Patients with complicated bone fractures are being helped to avoid permanent disability in a pioneering trial at a Shropshire hospital.
Jane Figgett faced having her leg amputated
The stem cell therapy research is being carried out at Oswestry's Robert Jones and Agnes Hunt Orthopaedic Hospital.
Under the trial the patient's bone marrow is used to literally reproduce their own bones that help the fracture heal itself.
The trial is set to involve 40 patients. Twelve have taken part.
One patient to benefit is Warwickshire mother Jane Figgett who faced having her leg amputated after suffering a complicated fracture in a fall down a set of stairs.
Mrs Figgett, from Bidford-on-Avon, suffered five years of pain and underwent 15 separate operations, but was told the only option was to have the limb amputated.
"I realised that I would go through a lot of emotional and mental anguish," she said.
But the revolutionary treatment has saved her leg so she can lead a full life again.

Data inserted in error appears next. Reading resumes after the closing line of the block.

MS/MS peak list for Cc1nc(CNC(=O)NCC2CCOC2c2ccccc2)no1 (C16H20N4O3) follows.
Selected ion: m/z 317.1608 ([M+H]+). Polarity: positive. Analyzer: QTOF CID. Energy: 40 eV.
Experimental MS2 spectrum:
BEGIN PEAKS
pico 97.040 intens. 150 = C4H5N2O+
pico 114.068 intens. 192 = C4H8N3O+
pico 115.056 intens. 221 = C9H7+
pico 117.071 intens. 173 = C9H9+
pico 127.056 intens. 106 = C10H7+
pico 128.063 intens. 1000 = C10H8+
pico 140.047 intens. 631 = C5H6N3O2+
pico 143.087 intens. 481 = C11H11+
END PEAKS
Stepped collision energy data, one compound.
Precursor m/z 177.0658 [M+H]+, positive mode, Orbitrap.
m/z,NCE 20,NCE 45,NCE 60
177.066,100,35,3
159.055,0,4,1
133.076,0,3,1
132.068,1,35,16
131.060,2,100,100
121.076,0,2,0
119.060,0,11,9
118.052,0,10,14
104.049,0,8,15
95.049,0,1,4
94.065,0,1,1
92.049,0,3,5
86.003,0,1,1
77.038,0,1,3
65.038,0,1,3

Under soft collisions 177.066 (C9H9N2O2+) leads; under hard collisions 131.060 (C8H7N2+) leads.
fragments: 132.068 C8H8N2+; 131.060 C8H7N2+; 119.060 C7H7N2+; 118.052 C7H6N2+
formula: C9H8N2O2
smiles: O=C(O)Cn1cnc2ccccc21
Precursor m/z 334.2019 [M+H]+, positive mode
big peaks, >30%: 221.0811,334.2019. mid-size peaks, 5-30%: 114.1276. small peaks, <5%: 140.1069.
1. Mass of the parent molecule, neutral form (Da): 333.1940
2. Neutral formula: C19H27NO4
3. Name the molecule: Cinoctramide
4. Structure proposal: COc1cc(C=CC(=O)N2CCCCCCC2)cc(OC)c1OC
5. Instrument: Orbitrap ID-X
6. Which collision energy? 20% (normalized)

The treatment is different to embryonic stem cell treatment.
It involves taking stem cells from the patient's bone marrow, stimulating them in a laboratory, then implanting them back into her leg.
The stem cells help to grow new bone and knit the fracture site together.
Clinical scientist at the hospital Paul Harrison said: "These patients have already had several operations on fractures that haven't healed over several years and are facing amputation or a lifetime of pain and disability.
"Having just completed the tenth stem cell implant, the initial results are extremely encouraging. In fact, three of our patients have already handed back their crutches."